I’m a landscape designer, but business has gone down lately, so I’m starting a new business designing and building raised beds for vegetables. Many of my clients want to do this, but they don’t have the time to build the beds. Can you offer me any advice?
There are several people in this business already. That said, there are many possible clients out there who want to put in raised beds for growing vegetables, but don’t have time for construction and need help getting started. Some clients are even willing to pay for upkeep also, especially professional people with little time to devote and often with children who want a garden. The parents think it’s a positive thing for the kids to be involved, and young children usually love helping with growing and harvesting vegetables. In some cases grandparents would love to have a vegetable garden to share with their grandchildren, but don’t have the strength to build the beds. Many retirement homes are now investing in gardens in raised beds for their residents to enjoy.
The most important suggestion I can make is to be sure the raised beds are in full sun. Vegetables need full sun. They will not grow in shade. Always study the exposure to make sure the box is not north of a house, a tree or a tall wall or hedge that would cast a heavy shadow in winter. Additionally, always nail 1/2-inch hardware cloth on the bottom. Even if there are no gophers, veggies will bring them eventually. If there are ground squirrels and no resident dog or cat you will need an entire structure, like a house, built of wood frame covered with aviary wire or hardware cloth and having a door with raised sill. (My Southwest book has a small photo of one of these.)
You will have to figure out what to charge per hour or per job, study drip systems and choose a good one, learn about irrigation systems, timing clocks, and hookups. You will need to figure costs of all materials and investigate quality topsoils. Bagged commercial potting soils usually do not work well in raised beds. It’s better to fill them with well-amended topsoil. Most importantly you need to amend the soil with fully composted organic matter and add adequate organic fertilizer recommended for vegetables every time you plant. In other words, treat the raised bed just as you would treat gardening in the ground.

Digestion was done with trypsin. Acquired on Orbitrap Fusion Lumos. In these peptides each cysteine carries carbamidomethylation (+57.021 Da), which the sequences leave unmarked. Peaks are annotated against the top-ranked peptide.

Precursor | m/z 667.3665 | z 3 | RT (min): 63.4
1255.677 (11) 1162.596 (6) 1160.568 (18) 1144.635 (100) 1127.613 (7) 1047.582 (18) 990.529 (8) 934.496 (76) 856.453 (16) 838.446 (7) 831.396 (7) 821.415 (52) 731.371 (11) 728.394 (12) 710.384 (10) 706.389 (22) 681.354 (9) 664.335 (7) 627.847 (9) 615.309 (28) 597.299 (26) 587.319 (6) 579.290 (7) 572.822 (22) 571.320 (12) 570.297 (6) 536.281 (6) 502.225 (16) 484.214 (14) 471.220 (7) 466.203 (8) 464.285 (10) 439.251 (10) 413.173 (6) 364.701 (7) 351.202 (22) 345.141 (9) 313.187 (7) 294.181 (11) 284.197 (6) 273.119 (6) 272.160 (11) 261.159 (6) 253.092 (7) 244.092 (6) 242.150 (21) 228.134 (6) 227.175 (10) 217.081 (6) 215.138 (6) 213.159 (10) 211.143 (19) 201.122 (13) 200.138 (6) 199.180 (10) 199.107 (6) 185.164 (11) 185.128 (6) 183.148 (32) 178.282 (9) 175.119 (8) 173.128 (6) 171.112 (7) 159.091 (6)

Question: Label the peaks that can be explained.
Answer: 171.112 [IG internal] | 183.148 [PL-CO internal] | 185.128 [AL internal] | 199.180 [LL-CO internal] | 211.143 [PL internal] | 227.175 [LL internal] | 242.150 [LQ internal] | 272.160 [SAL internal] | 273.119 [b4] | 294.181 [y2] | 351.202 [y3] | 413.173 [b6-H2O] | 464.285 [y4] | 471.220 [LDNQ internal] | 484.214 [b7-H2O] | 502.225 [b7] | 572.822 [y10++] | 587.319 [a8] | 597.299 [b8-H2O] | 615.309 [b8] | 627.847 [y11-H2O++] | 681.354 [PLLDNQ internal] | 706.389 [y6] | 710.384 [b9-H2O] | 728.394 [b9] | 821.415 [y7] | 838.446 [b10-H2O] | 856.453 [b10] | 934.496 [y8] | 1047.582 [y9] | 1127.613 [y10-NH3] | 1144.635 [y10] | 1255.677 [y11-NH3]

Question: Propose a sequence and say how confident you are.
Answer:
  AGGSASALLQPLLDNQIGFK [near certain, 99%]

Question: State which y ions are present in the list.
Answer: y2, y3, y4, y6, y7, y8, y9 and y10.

About the full-sun aspect: Full sun means 6 hours or over of sun. It’s sometimes difficult to convince folks of this. In some cases boxes may be in full sun in summer but not in winter. If people insist, you will just have to tell them they won’t have success with veggies in winter. Instead, during winter plant something that is adapted to growing in what I call “sky shine”. Sky shine means under the open sky but in a shadow so that no sun hits the ground, such as happens during winter on the north side of a house or a tree. Cinerarias love this position. Plant them in October in sky shine. Feed them well and protect them from frost. They bloom in February. A vegetable crop to try in this position is collards. Collards seem to be able to survive in shade and just grow leggy until the sun comes back but meanwhile you can be harvesting leaves. Plants in too much shade often need more fertilizer.
If the house faces south, the front yard may be the best place for raised boxes for growing vegetables: Dig up the lawn and compost it, switch the water system to drip, cover the ground with water-permeable landscape fabric, cover the landscape fabric with gravel, and build the boxes on top. Edge with a picket fence and flowers. A gate with an arbor and climbing rose growing over it can make the whole installation prettier than a lawn. Good luck with your new business!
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